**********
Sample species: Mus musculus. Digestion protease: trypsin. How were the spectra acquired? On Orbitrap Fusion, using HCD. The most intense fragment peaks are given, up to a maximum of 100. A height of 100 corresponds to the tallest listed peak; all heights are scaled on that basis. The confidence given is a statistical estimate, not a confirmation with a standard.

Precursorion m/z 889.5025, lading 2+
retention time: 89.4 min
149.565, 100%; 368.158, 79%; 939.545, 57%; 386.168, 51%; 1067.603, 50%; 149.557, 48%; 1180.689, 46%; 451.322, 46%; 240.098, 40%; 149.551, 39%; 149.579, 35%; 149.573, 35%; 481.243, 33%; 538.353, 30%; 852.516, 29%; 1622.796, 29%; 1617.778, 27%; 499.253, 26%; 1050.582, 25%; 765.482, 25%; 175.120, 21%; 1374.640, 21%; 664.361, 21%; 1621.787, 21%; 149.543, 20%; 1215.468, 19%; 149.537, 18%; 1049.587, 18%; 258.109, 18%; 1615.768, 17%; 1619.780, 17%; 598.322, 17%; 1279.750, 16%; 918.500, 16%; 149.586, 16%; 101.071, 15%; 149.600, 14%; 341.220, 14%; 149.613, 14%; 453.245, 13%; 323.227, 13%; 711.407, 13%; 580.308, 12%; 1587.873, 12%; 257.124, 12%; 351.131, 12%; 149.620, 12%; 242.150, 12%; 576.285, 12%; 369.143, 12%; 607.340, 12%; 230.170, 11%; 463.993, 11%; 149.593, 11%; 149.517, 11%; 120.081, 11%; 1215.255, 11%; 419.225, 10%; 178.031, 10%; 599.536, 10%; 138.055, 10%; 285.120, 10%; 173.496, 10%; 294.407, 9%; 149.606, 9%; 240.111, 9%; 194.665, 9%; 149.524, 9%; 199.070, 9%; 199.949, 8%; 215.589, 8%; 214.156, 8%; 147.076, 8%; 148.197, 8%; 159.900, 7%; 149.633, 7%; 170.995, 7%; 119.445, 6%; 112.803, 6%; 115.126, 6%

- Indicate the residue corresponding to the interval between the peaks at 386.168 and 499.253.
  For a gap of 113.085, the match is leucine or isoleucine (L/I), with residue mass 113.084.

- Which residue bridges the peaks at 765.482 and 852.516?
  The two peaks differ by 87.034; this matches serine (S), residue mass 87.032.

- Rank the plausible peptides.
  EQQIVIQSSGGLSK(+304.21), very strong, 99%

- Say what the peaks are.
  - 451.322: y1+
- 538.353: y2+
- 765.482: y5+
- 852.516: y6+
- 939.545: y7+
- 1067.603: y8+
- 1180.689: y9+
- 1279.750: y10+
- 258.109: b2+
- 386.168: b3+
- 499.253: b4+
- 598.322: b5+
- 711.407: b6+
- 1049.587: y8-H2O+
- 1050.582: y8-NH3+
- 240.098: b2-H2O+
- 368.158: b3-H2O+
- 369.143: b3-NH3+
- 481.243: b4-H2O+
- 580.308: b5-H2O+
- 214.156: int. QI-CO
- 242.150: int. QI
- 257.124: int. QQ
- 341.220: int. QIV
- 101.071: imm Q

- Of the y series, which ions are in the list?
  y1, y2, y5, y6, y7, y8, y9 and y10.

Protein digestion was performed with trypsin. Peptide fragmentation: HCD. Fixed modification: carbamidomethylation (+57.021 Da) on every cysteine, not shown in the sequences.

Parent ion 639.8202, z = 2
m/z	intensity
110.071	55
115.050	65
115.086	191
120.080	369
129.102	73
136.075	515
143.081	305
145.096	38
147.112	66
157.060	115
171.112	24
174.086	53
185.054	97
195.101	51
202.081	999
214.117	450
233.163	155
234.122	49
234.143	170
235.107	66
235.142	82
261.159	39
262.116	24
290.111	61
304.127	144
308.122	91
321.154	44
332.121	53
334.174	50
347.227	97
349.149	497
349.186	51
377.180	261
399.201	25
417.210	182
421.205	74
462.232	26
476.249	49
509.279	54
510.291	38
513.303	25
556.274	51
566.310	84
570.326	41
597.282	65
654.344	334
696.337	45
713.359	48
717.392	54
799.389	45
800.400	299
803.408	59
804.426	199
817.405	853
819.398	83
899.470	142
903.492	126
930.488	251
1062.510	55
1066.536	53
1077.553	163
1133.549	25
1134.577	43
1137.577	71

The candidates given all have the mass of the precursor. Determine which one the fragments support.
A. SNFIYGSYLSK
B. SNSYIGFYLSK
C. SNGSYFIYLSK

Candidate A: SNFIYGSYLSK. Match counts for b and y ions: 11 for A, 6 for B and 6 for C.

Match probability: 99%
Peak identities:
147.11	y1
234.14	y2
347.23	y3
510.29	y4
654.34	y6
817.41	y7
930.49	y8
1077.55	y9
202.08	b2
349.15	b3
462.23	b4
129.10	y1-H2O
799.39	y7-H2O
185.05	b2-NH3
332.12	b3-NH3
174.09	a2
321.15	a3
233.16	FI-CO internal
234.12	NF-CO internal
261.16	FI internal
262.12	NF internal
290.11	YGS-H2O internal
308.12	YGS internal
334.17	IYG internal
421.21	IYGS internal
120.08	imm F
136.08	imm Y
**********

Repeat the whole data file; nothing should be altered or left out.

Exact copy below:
Sample species: Mus musculus. Digestion protease: trypsin. How were the spectra acquired? On Orbitrap Fusion, using HCD. The most intense fragment peaks are given, up to a maximum of 100. A height of 100 corresponds to the tallest listed peak; all heights are scaled on that basis. The confidence given is a statistical estimate, not a confirmation with a standard.

Precursorion m/z 889.5025, lading 2+
retention time: 89.4 min
149.565, 100%; 368.158, 79%; 939.545, 57%; 386.168, 51%; 1067.603, 50%; 149.557, 48%; 1180.689, 46%; 451.322, 46%; 240.098, 40%; 149.551, 39%; 149.579, 35%; 149.573, 35%; 481.243, 33%; 538.353, 30%; 852.516, 29%; 1622.796, 29%; 1617.778, 27%; 499.253, 26%; 1050.582, 25%; 765.482, 25%; 175.120, 21%; 1374.640, 21%; 664.361, 21%; 1621.787, 21%; 149.543, 20%; 1215.468, 19%; 149.537, 18%; 1049.587, 18%; 258.109, 18%; 1615.768, 17%; 1619.780, 17%; 598.322, 17%; 1279.750, 16%; 918.500, 16%; 149.586, 16%; 101.071, 15%; 149.600, 14%; 341.220, 14%; 149.613, 14%; 453.245, 13%; 323.227, 13%; 711.407, 13%; 580.308, 12%; 1587.873, 12%; 257.124, 12%; 351.131, 12%; 149.620, 12%; 242.150, 12%; 576.285, 12%; 369.143, 12%; 607.340, 12%; 230.170, 11%; 463.993, 11%; 149.593, 11%; 149.517, 11%; 120.081, 11%; 1215.255, 11%; 419.225, 10%; 178.031, 10%; 599.536, 10%; 138.055, 10%; 285.120, 10%; 173.496, 10%; 294.407, 9%; 149.606, 9%; 240.111, 9%; 194.665, 9%; 149.524, 9%; 199.070, 9%; 199.949, 8%; 215.589, 8%; 214.156, 8%; 147.076, 8%; 148.197, 8%; 159.900, 7%; 149.633, 7%; 170.995, 7%; 119.445, 6%; 112.803, 6%; 115.126, 6%

- Indicate the residue corresponding to the interval between the peaks at 386.168 and 499.253.
  For a gap of 113.085, the match is leucine or isoleucine (L/I), with residue mass 113.084.

- Which residue bridges the peaks at 765.482 and 852.516?
  The two peaks differ by 87.034; this matches serine (S), residue mass 87.032.

- Rank the plausible peptides.
  EQQIVIQSSGGLSK(+304.21), very strong, 99%

- Say what the peaks are.
  - 451.322: y1+
- 538.353: y2+
- 765.482: y5+
- 852.516: y6+
- 939.545: y7+
- 1067.603: y8+
- 1180.689: y9+
- 1279.750: y10+
- 258.109: b2+
- 386.168: b3+
- 499.253: b4+
- 598.322: b5+
- 711.407: b6+
- 1049.587: y8-H2O+
- 1050.582: y8-NH3+
- 240.098: b2-H2O+
- 368.158: b3-H2O+
- 369.143: b3-NH3+
- 481.243: b4-H2O+
- 580.308: b5-H2O+
- 214.156: int. QI-CO
- 242.150: int. QI
- 257.124: int. QQ
- 341.220: int. QIV
- 101.071: imm Q

- Of the y series, which ions are in the list?
  y1, y2, y5, y6, y7, y8, y9 and y10.

Protein digestion was performed with trypsin. Peptide fragmentation: HCD. Fixed modification: carbamidomethylation (+57.021 Da) on every cysteine, not shown in the sequences.

Parent ion 639.8202, z = 2
m/z	intensity
110.071	55
115.050	65
115.086	191
120.080	369
129.102	73
136.075	515
143.081	305
145.096	38
147.112	66
157.060	115
171.112	24
174.086	53
185.054	97
195.101	51
202.081	999
214.117	450
233.163	155
234.122	49
234.143	170
235.107	66
235.142	82
261.159	39
262.116	24
290.111	61
304.127	144
308.122	91
321.154	44
332.121	53
334.174	50
347.227	97
349.149	497
349.186	51
377.180	261
399.201	25
417.210	182
421.205	74
462.232	26
476.249	49
509.279	54
510.291	38
513.303	25
556.274	51
566.310	84
570.326	41
597.282	65
654.344	334
696.337	45
713.359	48
717.392	54
799.389	45
800.400	299
803.408	59
804.426	199
817.405	853
819.398	83
899.470	142
903.492	126
930.488	251
1062.510	55
1066.536	53
1077.553	163
1133.549	25
1134.577	43
1137.577	71

The candidates given all have the mass of the precursor. Determine which one the fragments support.
A. SNFIYGSYLSK
B. SNSYIGFYLSK
C. SNGSYFIYLSK

Candidate A: SNFIYGSYLSK. Match counts for b and y ions: 11 for A, 6 for B and 6 for C.

Match probability: 99%
Peak identities:
147.11	y1
234.14	y2
347.23	y3
510.29	y4
654.34	y6
817.41	y7
930.49	y8
1077.55	y9
202.08	b2
349.15	b3
462.23	b4
129.10	y1-H2O
799.39	y7-H2O
185.05	b2-NH3
332.12	b3-NH3
174.09	a2
321.15	a3
233.16	FI-CO internal
234.12	NF-CO internal
261.16	FI internal
262.12	NF internal
290.11	YGS-H2O internal
308.12	YGS internal
334.17	IYG internal
421.21	IYGS internal
120.08	imm F
136.08	imm Y